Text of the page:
In some instances, it may be desirable to provide means on the clamp to permit a gross adjustment of the light pipe so that it can be quickly oriented in the desired direction and then further oriented by bending the front section. To this end, as shown in FIG. 7, the clamp has a universal joint 27 attached thereto provided with a holder 28 to receive the front section of the light pipe. The universal joint is in the form of a ball clamped between a pair of resilient blades. In this way the surgeon can, by adjustment of the joint, orient the front section of the light pipe in the general direction of the region of interest and by bending the front section orient the light beam more precisely.
While there has been shown and described a preferred embodiment of CLIP-ON LIGHT PIPE ILLUMINATION ASSEMBLY in accordance with the invention, it will be appreciated that many changes and modifications may be made therein without, however, departing from the essential spirit thereof.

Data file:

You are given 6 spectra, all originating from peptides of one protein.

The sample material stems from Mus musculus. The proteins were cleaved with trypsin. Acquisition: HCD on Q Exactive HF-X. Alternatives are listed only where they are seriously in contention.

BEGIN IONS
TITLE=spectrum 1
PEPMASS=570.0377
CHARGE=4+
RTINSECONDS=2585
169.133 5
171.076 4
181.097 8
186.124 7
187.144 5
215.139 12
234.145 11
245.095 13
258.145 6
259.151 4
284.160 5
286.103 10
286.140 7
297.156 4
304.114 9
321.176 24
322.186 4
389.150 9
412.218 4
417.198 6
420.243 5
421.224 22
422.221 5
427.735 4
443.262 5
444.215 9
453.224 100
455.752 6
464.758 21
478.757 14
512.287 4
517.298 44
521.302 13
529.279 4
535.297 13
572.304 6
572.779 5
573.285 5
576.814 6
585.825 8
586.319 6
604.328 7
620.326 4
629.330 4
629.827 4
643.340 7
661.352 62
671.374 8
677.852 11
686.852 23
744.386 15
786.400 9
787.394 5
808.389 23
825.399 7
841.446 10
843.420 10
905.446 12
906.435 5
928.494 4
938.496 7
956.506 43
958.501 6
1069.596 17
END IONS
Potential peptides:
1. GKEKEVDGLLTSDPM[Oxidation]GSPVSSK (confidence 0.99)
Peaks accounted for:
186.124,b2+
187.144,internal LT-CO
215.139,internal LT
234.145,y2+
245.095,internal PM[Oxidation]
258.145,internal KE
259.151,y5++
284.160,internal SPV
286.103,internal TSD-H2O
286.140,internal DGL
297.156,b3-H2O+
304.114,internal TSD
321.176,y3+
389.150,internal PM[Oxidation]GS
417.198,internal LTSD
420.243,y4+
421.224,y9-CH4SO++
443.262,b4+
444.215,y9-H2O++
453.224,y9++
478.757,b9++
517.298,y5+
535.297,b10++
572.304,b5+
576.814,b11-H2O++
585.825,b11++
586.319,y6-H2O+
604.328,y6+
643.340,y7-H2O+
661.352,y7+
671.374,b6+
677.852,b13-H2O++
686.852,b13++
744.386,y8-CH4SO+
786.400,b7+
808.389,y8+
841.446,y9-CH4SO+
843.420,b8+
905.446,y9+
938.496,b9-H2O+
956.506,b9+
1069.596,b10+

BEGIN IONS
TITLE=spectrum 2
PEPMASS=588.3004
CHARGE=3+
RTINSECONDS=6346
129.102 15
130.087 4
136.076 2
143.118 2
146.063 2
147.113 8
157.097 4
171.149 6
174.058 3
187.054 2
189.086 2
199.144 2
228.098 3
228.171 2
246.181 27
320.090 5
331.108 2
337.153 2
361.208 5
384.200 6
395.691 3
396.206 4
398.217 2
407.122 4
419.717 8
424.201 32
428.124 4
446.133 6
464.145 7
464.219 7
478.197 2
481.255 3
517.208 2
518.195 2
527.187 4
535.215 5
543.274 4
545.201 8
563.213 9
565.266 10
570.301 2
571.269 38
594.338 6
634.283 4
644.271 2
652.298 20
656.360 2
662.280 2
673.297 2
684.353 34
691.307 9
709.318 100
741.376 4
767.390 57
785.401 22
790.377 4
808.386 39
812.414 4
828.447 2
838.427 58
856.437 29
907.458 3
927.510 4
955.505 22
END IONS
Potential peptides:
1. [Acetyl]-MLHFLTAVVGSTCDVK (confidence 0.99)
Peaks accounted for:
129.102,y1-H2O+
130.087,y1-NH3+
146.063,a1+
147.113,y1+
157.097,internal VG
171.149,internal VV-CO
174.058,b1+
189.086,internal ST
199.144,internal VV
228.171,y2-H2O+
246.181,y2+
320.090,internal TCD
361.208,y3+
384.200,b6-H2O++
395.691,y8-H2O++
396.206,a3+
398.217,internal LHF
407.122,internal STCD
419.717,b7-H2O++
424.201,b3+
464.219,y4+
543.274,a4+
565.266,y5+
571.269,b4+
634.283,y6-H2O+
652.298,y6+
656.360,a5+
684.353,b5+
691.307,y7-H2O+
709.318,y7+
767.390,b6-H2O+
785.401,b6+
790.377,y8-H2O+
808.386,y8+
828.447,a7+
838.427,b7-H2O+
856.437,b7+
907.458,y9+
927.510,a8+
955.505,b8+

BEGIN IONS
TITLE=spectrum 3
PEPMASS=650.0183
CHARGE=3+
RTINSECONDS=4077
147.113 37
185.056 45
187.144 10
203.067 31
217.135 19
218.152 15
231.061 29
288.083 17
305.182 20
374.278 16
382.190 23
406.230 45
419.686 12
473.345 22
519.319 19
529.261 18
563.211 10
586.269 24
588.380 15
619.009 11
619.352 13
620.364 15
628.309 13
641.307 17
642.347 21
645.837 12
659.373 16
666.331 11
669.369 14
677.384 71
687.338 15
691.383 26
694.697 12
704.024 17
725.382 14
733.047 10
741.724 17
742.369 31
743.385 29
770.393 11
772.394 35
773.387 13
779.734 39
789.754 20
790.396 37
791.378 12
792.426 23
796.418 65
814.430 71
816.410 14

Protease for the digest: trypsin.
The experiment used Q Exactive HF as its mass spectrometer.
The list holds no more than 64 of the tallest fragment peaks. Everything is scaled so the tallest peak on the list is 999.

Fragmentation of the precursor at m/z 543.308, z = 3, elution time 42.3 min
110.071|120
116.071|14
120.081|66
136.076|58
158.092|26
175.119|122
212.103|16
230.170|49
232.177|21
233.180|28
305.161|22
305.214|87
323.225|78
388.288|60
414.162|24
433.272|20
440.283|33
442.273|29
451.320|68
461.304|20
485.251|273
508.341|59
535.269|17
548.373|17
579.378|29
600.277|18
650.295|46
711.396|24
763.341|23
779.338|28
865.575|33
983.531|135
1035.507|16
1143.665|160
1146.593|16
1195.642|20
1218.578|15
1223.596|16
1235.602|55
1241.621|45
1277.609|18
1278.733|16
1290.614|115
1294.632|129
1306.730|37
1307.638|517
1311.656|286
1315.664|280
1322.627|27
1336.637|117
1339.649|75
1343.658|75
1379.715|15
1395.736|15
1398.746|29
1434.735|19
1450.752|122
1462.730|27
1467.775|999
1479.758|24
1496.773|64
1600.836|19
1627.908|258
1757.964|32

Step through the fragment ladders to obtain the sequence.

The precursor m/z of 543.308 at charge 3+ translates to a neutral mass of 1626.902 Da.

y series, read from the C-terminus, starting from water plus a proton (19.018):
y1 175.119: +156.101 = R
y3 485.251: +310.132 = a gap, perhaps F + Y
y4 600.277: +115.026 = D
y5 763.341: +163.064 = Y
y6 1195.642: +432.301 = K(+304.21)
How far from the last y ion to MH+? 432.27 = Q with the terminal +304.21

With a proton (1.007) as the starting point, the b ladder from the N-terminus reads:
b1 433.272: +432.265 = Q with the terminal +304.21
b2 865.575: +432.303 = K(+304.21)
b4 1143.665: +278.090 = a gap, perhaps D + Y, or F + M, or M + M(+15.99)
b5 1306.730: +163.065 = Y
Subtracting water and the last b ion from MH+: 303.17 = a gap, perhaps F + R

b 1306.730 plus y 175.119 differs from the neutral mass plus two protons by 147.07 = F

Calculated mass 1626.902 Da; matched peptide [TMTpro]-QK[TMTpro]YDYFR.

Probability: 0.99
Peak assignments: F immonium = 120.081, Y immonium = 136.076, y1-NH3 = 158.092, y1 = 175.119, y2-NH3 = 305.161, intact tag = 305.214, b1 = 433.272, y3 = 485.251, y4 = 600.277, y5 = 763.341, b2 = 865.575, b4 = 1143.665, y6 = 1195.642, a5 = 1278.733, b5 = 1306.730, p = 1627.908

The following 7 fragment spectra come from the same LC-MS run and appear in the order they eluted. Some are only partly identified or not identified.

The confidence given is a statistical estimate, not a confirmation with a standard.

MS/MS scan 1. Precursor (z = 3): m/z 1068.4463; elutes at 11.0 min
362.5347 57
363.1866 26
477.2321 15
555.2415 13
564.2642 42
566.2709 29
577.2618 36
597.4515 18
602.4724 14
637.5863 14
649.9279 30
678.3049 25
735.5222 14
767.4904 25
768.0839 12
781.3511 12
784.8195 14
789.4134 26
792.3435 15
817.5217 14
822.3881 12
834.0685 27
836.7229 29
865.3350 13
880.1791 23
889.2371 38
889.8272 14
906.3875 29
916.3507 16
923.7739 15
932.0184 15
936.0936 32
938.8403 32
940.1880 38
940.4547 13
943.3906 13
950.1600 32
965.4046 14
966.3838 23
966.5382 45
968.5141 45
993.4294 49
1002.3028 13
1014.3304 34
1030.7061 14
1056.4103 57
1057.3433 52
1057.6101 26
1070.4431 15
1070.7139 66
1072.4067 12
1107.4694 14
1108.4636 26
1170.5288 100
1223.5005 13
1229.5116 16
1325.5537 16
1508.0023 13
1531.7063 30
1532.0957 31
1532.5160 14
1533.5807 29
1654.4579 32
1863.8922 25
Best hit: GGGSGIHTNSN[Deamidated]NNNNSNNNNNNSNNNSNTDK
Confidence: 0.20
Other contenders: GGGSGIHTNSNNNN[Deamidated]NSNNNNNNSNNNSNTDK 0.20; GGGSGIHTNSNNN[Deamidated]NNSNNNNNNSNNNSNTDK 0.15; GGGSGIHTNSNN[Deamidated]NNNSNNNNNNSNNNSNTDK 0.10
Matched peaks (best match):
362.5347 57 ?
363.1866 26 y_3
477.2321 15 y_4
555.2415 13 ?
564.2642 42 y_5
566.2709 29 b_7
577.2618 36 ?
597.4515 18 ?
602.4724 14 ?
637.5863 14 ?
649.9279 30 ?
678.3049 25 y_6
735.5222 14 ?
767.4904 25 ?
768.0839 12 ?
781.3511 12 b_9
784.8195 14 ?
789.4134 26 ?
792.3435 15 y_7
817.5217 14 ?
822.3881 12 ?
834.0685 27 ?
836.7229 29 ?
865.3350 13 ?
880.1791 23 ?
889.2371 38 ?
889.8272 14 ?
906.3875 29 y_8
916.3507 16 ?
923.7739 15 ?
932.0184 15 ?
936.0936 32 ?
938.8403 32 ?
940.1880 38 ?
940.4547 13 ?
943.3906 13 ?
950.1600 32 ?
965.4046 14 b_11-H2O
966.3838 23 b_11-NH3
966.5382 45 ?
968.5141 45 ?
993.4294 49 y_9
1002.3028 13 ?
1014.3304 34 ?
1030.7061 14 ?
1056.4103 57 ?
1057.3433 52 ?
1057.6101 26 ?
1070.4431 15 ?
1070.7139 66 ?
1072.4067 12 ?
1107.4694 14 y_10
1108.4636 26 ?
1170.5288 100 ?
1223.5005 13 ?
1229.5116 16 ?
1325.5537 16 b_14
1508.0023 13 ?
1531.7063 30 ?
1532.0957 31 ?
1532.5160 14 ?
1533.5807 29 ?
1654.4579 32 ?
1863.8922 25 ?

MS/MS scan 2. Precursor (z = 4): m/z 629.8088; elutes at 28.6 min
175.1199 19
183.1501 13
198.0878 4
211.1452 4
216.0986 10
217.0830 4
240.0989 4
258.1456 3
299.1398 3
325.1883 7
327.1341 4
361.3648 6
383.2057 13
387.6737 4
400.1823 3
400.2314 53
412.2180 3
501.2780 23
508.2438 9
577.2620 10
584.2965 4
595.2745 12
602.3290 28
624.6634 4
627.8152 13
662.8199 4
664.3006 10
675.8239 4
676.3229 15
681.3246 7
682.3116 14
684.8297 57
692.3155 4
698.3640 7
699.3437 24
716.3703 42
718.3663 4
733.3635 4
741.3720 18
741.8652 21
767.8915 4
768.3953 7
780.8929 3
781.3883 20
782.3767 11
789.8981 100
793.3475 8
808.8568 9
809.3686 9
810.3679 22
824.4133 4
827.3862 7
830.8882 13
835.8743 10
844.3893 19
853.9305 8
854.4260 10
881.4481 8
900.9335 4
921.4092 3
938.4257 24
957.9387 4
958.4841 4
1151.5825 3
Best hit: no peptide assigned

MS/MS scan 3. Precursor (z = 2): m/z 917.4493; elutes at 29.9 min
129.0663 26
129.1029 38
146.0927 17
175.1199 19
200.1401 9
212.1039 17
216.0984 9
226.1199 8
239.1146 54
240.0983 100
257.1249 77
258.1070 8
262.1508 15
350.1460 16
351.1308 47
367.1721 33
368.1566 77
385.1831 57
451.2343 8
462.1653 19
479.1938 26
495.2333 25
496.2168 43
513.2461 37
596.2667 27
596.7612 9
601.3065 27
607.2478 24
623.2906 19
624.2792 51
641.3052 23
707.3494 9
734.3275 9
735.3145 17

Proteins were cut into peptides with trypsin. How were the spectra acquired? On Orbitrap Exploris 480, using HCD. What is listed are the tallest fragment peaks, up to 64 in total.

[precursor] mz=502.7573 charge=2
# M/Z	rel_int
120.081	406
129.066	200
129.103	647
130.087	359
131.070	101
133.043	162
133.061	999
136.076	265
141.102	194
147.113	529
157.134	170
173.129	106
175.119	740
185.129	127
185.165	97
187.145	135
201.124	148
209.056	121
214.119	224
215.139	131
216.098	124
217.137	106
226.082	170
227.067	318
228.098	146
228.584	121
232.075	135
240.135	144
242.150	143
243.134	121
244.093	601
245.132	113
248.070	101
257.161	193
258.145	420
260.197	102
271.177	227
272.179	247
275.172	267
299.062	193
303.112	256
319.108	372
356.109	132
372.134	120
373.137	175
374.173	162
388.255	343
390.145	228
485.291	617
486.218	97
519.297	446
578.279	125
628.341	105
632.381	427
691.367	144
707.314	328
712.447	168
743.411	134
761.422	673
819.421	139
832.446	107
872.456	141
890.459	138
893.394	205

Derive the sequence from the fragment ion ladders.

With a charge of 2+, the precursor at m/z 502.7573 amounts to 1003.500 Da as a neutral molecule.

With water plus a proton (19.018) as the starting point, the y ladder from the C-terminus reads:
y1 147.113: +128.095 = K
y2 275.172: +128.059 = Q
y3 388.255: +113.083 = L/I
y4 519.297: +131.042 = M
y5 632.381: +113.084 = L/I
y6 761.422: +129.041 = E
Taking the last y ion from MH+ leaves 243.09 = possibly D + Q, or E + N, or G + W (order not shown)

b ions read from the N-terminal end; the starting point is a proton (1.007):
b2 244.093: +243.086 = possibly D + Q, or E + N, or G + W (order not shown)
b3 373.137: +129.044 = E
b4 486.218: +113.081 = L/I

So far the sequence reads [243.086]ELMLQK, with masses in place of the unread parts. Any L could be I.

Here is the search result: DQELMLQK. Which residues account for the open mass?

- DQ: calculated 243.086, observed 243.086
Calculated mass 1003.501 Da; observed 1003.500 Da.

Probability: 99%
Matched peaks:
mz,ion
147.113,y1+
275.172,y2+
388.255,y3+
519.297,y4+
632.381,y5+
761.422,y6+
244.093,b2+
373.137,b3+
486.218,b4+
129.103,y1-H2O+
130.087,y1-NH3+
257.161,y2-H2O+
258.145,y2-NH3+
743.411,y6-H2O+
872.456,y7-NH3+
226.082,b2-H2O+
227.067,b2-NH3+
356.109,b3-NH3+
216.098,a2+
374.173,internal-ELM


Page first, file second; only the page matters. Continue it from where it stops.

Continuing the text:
Thus, instead of a universal joint attached to the clip-on clamp as shown in FIG. 7 to provide a holder for the light pipe permitting gross adjustment thereof, use may be made of a pipe holder having a pipe-holding section and a snap-in section in the form of a round, resilient plastic button which snaps into one of the circular handle loops of the clamp shown in FIG. 2, whereby the button may be turned within the loop to angularly shift the position of the front section of the light pipe.
In dental applications, the clamp for the light pipe may be designed to clip onto the teeth or lip of the patient adjacent the work site, or it may be adapted to clip onto an adjustable mechanical arm adjacent the oral cavity.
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|U.S. Classification||362/581, 600/218, 600/249, 600/245, 24/507|
|International Classification||A61B1/32, A61B17/02|
|Cooperative Classification||Y10T24/44444, A61B1/32, A61B17/02, A61B1/00117|
|European Classification||A61B1/06, A61B1/32, A61B17/02|
|Feb 12, 1990||FPAY||Fee payment|
Year of fee payment: 4
|Mar 22, 1994||REMI||Maintenance fee reminder mailed|
|Aug 14, 1994||LAPS||Lapse for failure to pay maintenance fees|
|Oct 25, 1994||FP||Expired due to failure to pay maintenance fee|
Effective date: 19940817